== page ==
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Article originally published Fall 2020 The Monitor magazine.

As a girls’ volleyball and basketball coach, Creighton “Mike” Miller likes to begin each new season with an inspirational story.

He talks about a man who has undergone many serious health complications in his life – a rare and life-threatening blood- clotting disorder, heart surgery, E. coli, MRSA, gangrene, a stroke. He explains that everyone has trials they will have to go through in their life, but with strength and perseverance, you can overcome those hurdles. It’s advice Mike knows all too well, because the man in the story is him.

“You could say I’ve been through a lot … but I’m also very blessed,” Mike said.

Mike Miller coachingMike doesn’t look like someone who has spent the past several years in and out of the hospital for various health scares. The retired 64-year-old father of three is full of energy – five times a week, he drives from Lancaster to Granville to coach volleyball at Granville Christian Academy. He loves to spend time with his wife, Debbie, his grown daughters, Megan, Kristen and Katie, and his six grandchildren.

Through all of his health struggles, Mike knows he wouldn’t be where he is today without the staff at Fairfield Medical Center and the care they provided during some of the most difficult trials of his life. “Fairfield Medical Center has been very good to me. The care I’ve received there has always been outstanding, and the nurses – they hold a special place in my heart,” Mike said.

One of those nurses, Kelsey Hintz, RN, BSN, of FMC’s Intensive Care Unit, was among the caregivers who saw Mike through one of his most challenging and recent health scares – a sudden stroke in December 2019.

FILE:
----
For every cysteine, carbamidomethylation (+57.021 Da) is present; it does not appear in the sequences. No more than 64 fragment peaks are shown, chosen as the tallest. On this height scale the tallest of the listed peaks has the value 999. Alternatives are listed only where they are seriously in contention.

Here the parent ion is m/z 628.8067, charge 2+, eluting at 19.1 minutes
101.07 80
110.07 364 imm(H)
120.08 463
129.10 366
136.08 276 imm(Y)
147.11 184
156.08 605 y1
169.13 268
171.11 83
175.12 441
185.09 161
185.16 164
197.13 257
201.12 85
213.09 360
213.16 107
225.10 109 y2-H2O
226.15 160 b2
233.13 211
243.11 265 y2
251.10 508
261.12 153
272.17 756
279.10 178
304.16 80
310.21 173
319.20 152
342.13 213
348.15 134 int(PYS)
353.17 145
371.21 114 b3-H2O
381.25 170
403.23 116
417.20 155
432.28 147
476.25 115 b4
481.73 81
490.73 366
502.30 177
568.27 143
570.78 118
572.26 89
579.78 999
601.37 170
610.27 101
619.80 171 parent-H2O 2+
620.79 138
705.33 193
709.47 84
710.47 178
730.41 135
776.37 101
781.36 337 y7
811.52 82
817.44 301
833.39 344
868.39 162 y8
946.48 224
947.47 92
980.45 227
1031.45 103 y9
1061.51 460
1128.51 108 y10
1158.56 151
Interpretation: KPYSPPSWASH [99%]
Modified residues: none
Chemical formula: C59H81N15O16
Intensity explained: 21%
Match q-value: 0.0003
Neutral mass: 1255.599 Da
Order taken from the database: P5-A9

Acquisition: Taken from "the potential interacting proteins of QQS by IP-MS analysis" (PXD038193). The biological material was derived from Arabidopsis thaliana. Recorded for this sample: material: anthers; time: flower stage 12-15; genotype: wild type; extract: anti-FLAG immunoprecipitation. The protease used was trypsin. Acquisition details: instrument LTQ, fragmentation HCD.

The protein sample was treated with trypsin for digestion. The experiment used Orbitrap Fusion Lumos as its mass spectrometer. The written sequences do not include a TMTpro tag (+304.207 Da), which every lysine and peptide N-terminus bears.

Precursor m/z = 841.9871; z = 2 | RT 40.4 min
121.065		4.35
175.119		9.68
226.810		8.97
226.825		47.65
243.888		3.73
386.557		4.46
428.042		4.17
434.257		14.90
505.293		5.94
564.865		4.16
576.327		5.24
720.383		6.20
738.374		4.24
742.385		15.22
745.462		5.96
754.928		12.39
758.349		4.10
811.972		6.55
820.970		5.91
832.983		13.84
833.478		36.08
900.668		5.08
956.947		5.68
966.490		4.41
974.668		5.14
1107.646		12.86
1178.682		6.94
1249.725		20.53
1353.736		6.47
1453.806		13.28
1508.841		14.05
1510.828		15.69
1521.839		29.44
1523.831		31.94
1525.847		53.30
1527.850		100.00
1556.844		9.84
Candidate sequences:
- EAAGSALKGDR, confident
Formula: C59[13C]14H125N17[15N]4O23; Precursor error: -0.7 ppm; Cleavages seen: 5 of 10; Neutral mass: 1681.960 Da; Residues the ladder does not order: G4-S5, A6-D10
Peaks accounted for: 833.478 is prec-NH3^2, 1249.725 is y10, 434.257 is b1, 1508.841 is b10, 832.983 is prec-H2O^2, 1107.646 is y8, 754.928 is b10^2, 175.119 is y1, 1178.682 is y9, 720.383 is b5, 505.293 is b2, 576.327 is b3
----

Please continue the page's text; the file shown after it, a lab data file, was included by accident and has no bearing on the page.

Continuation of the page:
Kelsey personally knows Mike from the years he spent coaching her daughters in volleyball.

“We don’t often get to see what happens to the patient after they leave us,” Kelsey said. “In Mike’s case, I’ve been able to see his recovery and it’s been truly amazing.”

Mike said the day before his stroke, he passed out at work, hitting his head hard on the marble floor. His colleague called 911, and Mike was brought to FMC for an evaluation.

“They ran some tests, and everything looked good, but when the question came up of whether I should be discharged, the ED doctor surprised us when he told us no,” Mike said.

The attending physician that day was Dr. Jerry Oliaro, DO, FACEP, of US Acute Care Solutions, FMC’s emergency medicine group. Even though Mike’s test results had shown no signs of stroke activity or anything unusual, Dr. Oliaro still had some concerns about what had caused Mike to pass out earlier that day.

“The primary concern I had with Mike on his ED visit was that he passed out for unknown reasons. He has a fairly complicated cardiac history and that was my initial concern,” Dr. Oliaro said. “He may have had some type of a cardiac event or abnormal arrhythmia. Stroke is a possibility, but less common. In addition, he did not have any other symptoms at the time he passed out to suggest TIA (a transient ischemic attack, or mini stroke). That is why admitting patients, such as Mike, is important. There could be a number of causes for fainting, including cardiac and neurologic problems.”

Dr. Oliaro’s decision proved to be lifesaving – at 6 a.m. the following morning, Mike suffered a stroke.

Kelsey, being an ICU nurse and working on the day of Mike’s stroke, was in a position to provide care and support for him and his wife during the stroke alert. “Mike knew me when I went into his room; he said, ‘Hey, kiddo,’ like he always does,” Kelsey said. “But as the hour went on, he was speaking gibberish and had lost movement on one side.”